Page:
The Irish Harp’s owner Jovie Joki is known for her fundraisers to help local causes, the most recent of which was the restoration of the cenotaph.
Thanks to a recent donation from the restaurant, the fundraiser for the joint project of the town and the Niagara-on-the-Lake branch of the Royal Canadian Legion has now reached its $80,500 target to tender the work that is required, sooner rather than later, to restore the cenotaph, which was celebrated for its 100-year history on Queen Street in June, 2022.
Joki says she enjoys the opportunities she has to help the community by holding fun events for patrons that allow her to contribute to many good causes. The cenotaph is an important landmark to the town, and a cause she could embrace easily. It needs to be cared for to remain the structure it is, she says. “I feel we have to keep it up.”
Peter Warrack, ex-military and ex-police, sits on the cenotaph committee, which is a partnership between the town, which owns the iconic landmark in its place on a municipal road, and the legion, which, as he says, "has an obvious interest in looking after the cenotaph," a memorial to local soldiers who did not return from the two World Wars.
The legion took on the responsibility of having its condition assessed on the occasion of its 100th anniversary. It began with extensive research by Willowbank School of Restoration Arts students, who produced a 40-page report detailing repairs that were needed immediately. It also emphasized the importance of ongoing maintenance once those repairs are completed
Although there was no cost associated with the work at that time, the committee launched a fundraiser to pay for it and to also establish a fund for ongoing maintenance.
Warrack, knowing the Irish Harp’s reputation for holding fun events that also raise money for community causes, recently approached Joki about the cenotaph.
“Literally within two days of reaching out to our local community Jovie and the Irish Harp pledged their support, and as can be seen delivered on their promise of support to this iconic town landmark. This is truly endearing and amazing.”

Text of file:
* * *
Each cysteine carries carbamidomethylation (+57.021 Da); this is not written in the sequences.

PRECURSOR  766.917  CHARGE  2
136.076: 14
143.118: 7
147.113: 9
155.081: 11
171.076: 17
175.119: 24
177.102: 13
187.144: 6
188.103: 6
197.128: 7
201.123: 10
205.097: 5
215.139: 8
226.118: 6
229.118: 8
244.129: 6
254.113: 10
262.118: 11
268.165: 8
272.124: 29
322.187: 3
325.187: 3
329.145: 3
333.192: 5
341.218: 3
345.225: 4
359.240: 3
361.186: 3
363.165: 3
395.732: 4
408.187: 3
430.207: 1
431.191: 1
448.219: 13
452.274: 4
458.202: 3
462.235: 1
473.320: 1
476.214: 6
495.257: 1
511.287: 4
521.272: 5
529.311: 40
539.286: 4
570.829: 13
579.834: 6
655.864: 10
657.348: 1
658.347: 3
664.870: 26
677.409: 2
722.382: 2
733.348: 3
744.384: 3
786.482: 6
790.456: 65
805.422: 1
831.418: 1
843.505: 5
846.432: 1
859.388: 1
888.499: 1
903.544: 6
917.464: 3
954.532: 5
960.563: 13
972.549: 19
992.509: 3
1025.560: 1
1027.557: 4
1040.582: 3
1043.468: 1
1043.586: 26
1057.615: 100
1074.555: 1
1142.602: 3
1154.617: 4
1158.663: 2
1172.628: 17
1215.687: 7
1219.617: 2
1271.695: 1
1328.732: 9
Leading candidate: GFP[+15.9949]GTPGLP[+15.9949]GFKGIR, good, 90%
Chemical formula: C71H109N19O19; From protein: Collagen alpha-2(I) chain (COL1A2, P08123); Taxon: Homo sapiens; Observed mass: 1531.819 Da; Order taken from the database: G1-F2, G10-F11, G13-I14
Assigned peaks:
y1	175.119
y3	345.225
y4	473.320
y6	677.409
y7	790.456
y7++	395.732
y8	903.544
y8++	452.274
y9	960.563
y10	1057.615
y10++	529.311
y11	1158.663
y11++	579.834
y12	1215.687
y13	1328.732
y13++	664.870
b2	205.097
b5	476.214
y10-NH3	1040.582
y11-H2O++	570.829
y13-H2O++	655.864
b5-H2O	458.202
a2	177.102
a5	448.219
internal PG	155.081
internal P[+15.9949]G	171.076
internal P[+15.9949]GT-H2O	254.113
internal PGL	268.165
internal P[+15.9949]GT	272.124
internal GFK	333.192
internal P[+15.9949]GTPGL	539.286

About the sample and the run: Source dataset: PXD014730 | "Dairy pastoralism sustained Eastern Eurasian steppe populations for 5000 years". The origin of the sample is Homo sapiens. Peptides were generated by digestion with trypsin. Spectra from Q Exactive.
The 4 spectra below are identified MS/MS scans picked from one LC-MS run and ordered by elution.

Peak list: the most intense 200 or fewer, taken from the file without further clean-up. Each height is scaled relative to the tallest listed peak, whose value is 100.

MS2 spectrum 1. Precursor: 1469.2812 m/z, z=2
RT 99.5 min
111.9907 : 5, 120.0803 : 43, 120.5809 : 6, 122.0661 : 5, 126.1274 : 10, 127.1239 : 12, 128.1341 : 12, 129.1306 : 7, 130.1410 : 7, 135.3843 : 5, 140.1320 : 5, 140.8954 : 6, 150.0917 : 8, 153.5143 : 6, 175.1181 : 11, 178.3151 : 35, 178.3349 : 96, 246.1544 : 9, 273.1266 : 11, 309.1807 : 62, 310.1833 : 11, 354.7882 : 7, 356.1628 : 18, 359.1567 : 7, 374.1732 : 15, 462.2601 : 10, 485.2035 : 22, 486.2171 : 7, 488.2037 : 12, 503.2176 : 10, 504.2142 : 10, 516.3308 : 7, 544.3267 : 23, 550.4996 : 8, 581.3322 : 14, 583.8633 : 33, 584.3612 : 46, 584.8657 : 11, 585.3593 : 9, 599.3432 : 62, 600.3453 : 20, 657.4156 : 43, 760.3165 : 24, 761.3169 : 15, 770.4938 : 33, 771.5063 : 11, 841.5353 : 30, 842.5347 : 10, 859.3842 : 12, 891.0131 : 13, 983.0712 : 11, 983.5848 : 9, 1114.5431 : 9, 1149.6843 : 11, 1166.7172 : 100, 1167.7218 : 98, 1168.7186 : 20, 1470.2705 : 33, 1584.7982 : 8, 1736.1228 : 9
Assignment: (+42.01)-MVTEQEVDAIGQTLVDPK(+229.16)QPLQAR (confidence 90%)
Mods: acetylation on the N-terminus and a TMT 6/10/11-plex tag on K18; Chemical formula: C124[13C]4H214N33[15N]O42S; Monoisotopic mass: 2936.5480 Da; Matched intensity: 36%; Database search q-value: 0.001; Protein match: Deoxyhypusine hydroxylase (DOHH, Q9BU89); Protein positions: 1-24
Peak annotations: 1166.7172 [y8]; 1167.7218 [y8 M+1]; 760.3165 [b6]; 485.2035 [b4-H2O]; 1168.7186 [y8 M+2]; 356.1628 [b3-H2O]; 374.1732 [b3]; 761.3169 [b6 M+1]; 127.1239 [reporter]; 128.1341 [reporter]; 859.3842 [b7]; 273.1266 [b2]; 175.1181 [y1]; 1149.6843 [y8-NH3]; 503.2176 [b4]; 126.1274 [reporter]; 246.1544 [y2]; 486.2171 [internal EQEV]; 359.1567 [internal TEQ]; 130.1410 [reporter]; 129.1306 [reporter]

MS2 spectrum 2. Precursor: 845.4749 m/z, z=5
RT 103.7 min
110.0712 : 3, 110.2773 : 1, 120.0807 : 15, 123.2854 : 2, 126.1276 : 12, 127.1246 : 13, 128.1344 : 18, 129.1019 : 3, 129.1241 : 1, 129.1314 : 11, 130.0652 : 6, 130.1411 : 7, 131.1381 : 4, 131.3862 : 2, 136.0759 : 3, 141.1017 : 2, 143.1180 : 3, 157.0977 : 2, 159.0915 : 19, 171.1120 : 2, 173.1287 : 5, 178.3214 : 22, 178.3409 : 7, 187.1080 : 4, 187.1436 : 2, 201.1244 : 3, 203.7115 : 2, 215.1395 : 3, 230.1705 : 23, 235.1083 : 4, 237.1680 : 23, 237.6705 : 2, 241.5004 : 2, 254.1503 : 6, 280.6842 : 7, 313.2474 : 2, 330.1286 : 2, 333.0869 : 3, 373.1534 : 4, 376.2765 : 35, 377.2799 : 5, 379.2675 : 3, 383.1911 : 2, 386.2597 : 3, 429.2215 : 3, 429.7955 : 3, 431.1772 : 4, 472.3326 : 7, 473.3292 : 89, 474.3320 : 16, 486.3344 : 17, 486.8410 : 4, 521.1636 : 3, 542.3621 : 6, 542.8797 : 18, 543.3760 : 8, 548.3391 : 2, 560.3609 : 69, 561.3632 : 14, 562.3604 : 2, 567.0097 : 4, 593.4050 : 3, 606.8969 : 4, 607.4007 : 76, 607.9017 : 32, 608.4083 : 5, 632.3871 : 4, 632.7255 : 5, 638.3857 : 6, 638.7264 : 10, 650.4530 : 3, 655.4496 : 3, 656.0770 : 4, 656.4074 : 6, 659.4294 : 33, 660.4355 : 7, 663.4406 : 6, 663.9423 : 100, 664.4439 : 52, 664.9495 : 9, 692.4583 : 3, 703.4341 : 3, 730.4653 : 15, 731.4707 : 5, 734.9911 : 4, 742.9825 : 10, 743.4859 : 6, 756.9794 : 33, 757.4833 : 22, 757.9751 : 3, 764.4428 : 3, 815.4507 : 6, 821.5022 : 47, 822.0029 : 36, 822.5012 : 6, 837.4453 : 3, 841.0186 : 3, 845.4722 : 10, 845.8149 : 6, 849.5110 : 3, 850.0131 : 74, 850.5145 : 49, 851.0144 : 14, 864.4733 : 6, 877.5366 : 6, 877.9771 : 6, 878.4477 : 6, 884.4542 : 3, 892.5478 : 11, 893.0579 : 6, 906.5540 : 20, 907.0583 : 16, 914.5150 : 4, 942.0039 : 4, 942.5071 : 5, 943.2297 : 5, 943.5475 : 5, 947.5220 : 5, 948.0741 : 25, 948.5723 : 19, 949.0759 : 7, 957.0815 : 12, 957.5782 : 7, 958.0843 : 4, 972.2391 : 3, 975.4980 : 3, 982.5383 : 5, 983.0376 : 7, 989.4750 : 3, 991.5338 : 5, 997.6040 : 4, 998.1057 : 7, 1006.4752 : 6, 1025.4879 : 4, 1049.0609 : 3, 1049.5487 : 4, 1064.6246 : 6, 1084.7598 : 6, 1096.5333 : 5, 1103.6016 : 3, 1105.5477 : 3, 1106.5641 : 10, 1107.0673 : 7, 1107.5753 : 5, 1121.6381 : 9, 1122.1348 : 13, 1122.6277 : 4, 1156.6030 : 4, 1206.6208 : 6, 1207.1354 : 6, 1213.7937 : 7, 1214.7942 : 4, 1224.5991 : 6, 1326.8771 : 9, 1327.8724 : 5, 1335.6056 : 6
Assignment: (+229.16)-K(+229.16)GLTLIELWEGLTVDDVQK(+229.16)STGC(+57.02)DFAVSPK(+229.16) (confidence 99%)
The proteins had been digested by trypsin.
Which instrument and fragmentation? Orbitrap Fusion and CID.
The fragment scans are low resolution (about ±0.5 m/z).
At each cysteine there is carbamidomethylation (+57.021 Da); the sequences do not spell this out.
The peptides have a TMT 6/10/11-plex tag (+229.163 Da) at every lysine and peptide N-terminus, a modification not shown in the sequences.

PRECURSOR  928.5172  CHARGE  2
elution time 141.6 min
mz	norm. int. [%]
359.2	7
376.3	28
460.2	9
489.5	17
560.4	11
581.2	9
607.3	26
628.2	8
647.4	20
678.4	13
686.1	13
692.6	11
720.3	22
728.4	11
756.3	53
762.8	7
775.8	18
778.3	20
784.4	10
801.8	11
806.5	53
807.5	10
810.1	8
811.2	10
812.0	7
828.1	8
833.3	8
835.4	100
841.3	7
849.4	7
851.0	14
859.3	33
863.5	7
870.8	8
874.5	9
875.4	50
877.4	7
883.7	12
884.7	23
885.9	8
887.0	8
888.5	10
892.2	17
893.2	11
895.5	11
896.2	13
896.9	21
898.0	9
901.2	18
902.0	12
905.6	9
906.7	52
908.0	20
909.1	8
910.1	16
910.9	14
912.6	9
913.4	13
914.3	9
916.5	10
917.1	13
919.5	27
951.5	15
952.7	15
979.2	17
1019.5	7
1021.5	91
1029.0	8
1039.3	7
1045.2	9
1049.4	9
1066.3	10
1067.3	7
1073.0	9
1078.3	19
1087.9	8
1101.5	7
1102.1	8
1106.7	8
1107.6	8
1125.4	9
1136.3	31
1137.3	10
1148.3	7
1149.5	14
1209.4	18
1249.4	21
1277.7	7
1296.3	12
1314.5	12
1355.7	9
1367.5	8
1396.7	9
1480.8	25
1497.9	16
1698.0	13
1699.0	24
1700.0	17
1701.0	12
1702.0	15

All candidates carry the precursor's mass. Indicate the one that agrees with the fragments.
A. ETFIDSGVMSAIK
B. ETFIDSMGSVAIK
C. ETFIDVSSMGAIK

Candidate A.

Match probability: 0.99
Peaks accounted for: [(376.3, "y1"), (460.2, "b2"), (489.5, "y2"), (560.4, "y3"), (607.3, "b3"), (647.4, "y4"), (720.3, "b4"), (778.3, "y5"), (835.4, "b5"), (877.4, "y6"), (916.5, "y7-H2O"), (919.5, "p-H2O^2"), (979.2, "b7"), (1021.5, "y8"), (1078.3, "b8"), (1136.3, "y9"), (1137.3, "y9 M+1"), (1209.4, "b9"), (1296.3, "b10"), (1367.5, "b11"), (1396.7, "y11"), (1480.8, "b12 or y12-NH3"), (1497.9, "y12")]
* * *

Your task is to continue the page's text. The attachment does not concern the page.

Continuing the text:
The restaurant held a raffle, offering weekly tickets for a chance to win an Irish Harp basket valued at more than $150, with a draw a week for four weeks, asking patrons to raise a pint honouring local war veterans as well as contributing to the restoration of the clock tower. The raffle raised $5,000 in a month.
That not only meant the committee reached its goal and the town could put out requests for proposals from companies to bid on the work, says Warrack, “but also allows a trust to be managed by the town for further maintenance. That money will be incorporated in the town’s budget.”
Now, he says, “it can live on in the community for hundreds more years.”
The report by Willowbank students, class of 2024, provides some insight into the work needed to restore the iconic landmark, and the priority of the repairs that need to be undertaken, says Warrack, and the town is following its recommendations. “That report is very important, very comprehensive, and informs the process and the work that needs to be done. And now that the town has the money to proceed.”
Although it’s possible to see some deterioration of the brick work from outside, the most immediate concern is related to water damage inside, he says.
The report lists 12 recommendations for work that should be carried out immediately, and other repairs also suggested that aren’t as urgent.
The cenotaph is an iconic landmark, says Warrack, and the only one in Canada to be on the main street in town, but also serves as “a poignant reminder of who came before us.”
As to its significance to residents, he adds, “anybody who loves this town should love the cenotaph.”
Donations can still be made to the cenotaph fund at the Virgil town hall at 1593 Four Mile Creek Rd., or the Royal Canadian Legion Branch 124 located at 410 King Street, via cash or cheque (made payable to the Town of Niagara-on-the-Lake) or online at notl.com/recreation-events/community-initiatives-events.